Mature cold episode (La Niņa) conditions continued
during January 2001, as sea surface temperatures (SSTs) remained more than 1.0°C below
average across the central equatorial Pacific between the date line and 160°W (Fig. 1, top right). The SST anomaly pattern for January is similar to,
but weaker than, the patterns observed during January 1999 and January 2000 (Fig. 1, top left and top middle, respectively). The January patterns
of anomalous 850-hPa zonal wind and precipitation also show remarkable similarity among
the three years, with low-level easterly anomalies and below normal precipitation over the
central and western equatorial Pacific (Fig. 1).
Since the demise of the 1997-98 El Niņo, many ENSO indices have shown distinct annual
cycles, with the northern winter seasons featuring 1) minima in the SST (Fig. 2), 2) maxima in the OLR anomalies (Fig. 3),
and 3) maxima in the low-level easterly winds (Fig. 4) over the
central equatorial Pacific. The slope of the oceanic thermocline has been greater than
normal throughout this period, with positive (negative) subsurface temperature anomalies
in the west-central (eastern) equatorial Pacific. The strength of this anomalous
subsurface pattern has also displayed an annual cycle since mid-1998. The evolution of the
atmospheric and oceanic anomaly patterns since mid-1998 is similar to, but stronger than,
that observed during 1984-1986, which followed the strong 1982-83 El Niņo. During both of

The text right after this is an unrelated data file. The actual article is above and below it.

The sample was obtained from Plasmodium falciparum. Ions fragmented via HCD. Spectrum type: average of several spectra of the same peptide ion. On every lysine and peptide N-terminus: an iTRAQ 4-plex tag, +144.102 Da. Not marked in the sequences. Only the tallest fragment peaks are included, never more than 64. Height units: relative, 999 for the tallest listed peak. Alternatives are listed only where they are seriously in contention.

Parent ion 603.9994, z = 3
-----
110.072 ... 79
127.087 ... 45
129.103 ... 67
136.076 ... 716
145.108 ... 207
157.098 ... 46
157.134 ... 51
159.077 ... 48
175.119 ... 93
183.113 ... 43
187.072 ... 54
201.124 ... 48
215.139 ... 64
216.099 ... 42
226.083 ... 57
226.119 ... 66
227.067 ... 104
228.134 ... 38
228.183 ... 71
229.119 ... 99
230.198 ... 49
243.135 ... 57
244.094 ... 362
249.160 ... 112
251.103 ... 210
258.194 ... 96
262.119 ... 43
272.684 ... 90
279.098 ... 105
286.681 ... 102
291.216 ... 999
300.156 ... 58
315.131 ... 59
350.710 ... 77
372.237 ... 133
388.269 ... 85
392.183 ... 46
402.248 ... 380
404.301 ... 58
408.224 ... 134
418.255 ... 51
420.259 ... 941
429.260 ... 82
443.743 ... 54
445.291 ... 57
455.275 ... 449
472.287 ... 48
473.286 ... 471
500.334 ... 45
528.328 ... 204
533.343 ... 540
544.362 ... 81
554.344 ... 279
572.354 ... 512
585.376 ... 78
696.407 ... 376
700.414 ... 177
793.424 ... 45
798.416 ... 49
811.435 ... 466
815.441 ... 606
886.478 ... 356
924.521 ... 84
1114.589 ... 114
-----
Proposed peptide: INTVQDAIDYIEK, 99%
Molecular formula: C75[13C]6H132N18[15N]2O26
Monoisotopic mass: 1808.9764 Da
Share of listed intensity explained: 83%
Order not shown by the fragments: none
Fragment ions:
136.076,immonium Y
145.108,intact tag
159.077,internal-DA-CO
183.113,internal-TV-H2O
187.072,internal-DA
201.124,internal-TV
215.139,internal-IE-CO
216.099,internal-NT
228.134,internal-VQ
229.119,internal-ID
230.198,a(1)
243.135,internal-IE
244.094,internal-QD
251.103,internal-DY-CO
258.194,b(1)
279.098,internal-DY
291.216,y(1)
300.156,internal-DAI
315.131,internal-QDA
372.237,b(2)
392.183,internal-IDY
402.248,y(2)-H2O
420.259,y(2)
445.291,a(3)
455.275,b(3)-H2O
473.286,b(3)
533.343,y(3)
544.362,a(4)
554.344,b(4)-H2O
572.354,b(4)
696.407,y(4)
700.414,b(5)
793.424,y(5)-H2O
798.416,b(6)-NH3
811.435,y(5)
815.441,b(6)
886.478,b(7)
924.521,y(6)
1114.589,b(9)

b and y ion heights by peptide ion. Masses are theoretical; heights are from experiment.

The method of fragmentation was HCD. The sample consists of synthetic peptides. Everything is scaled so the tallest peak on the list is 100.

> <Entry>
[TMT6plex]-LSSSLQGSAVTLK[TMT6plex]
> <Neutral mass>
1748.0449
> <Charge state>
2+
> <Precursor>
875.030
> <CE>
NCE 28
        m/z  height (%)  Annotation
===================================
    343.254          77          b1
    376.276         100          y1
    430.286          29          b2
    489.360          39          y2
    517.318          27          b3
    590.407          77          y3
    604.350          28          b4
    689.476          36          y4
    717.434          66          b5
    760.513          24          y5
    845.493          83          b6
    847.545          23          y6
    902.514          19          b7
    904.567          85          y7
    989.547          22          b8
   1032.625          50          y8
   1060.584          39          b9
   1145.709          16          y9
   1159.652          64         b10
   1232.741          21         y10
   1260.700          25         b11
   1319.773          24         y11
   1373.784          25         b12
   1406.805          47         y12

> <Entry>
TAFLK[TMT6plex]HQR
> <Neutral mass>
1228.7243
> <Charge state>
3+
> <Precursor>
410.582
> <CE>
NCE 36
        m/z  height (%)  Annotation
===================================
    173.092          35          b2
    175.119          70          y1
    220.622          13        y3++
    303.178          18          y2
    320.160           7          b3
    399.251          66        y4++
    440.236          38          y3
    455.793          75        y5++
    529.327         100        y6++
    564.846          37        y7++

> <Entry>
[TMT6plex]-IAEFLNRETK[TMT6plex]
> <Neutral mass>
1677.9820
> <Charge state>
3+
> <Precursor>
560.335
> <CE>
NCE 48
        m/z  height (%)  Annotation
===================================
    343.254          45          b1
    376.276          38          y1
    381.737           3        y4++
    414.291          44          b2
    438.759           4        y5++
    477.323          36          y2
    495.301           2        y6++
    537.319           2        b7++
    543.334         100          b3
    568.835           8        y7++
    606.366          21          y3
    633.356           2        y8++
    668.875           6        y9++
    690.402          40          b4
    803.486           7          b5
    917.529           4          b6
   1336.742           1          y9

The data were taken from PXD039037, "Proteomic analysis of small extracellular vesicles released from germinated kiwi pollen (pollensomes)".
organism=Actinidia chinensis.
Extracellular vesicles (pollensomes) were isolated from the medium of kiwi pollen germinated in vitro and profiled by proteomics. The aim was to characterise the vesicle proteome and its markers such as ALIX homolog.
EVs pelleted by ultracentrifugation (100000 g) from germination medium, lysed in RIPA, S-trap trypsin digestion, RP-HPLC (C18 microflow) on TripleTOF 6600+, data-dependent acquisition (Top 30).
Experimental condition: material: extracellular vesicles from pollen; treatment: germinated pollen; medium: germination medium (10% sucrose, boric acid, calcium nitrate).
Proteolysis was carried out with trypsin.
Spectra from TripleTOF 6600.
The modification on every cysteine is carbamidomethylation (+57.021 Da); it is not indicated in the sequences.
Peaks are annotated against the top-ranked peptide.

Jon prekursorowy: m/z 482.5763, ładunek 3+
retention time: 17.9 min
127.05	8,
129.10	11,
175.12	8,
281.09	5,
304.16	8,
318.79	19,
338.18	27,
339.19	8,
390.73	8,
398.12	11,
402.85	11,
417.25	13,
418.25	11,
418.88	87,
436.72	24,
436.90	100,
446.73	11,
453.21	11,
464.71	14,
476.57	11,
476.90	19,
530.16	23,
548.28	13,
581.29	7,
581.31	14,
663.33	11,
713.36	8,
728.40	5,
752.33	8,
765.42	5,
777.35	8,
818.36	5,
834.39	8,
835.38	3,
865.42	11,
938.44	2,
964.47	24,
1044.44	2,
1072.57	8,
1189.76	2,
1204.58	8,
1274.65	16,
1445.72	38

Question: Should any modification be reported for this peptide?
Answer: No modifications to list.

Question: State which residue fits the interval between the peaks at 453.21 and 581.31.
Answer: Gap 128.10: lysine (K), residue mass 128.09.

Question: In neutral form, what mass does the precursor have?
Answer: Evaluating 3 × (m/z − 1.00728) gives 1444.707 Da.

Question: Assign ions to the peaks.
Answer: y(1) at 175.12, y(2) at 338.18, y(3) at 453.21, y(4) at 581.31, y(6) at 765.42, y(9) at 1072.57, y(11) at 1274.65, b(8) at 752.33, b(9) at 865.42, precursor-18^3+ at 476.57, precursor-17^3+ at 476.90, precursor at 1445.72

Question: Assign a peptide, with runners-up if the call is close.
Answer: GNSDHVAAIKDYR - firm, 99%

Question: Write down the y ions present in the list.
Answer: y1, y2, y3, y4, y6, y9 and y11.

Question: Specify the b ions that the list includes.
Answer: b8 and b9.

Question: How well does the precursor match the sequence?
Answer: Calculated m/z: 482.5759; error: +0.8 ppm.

these post-strong El Niņo periods the anomalous annual cycles were accompanied by an
enhanced Australasian monsoon system.
Over the past two years there has been a gradual expansion of the area of positive
equatorial subsurface temperature anomalies into the central Pacific. This evolution is
consistent with a slow decay of the subsurface thermal structure that characterizes the
mature phase of cold episodes. Thus, it is likely that cold episode conditions will
gradually weaken over the next several months, with near-normal conditions likely during
the summer of 2001. This assessment is generally supported by the most recent NCEP
statistical and coupled model forecasts, as well as by other available coupled model
and statistical model predictions, which indicate a gradual weakening of cold episode
conditions during the next few months. Thereafter, the models indicate near-normal or
slightly warmer-than-normal conditions during the second half of 2001.
Based on current conditions in the tropical Pacific, on the NCEP SST predictions, and
on results from historical studies on the effects of cold episodes, we expect
wetter-than-normal conditions to prevail over Indonesia, northern Australia, Northeast
Brazil and portions of southern Africa during the remainder of the NH winter. Over the
United States warmer-than-normal conditions are expected along the southern tier of states
from southern California eastward to Florida, while cooler-than-average conditions are
likely over western and central Canada and in the upper Midwest and Great Lakes.
Weekly updates for SST, 850-hPa wind, and OLR are
available on the Climate Prediction Center homepage
at: http://www.cpc.ncep.noaa.gov (Weekly Update).
Forecasts for the evolution of El Niņo/La Niņa are updated monthly in CPC's
Climate Diagnostics Bulletin Forecast Forum.
This ENSO Diagnostic Discussion, which replaces the ENSO Advisories, will appear
regularly around the 10th of each month on the CPC web site.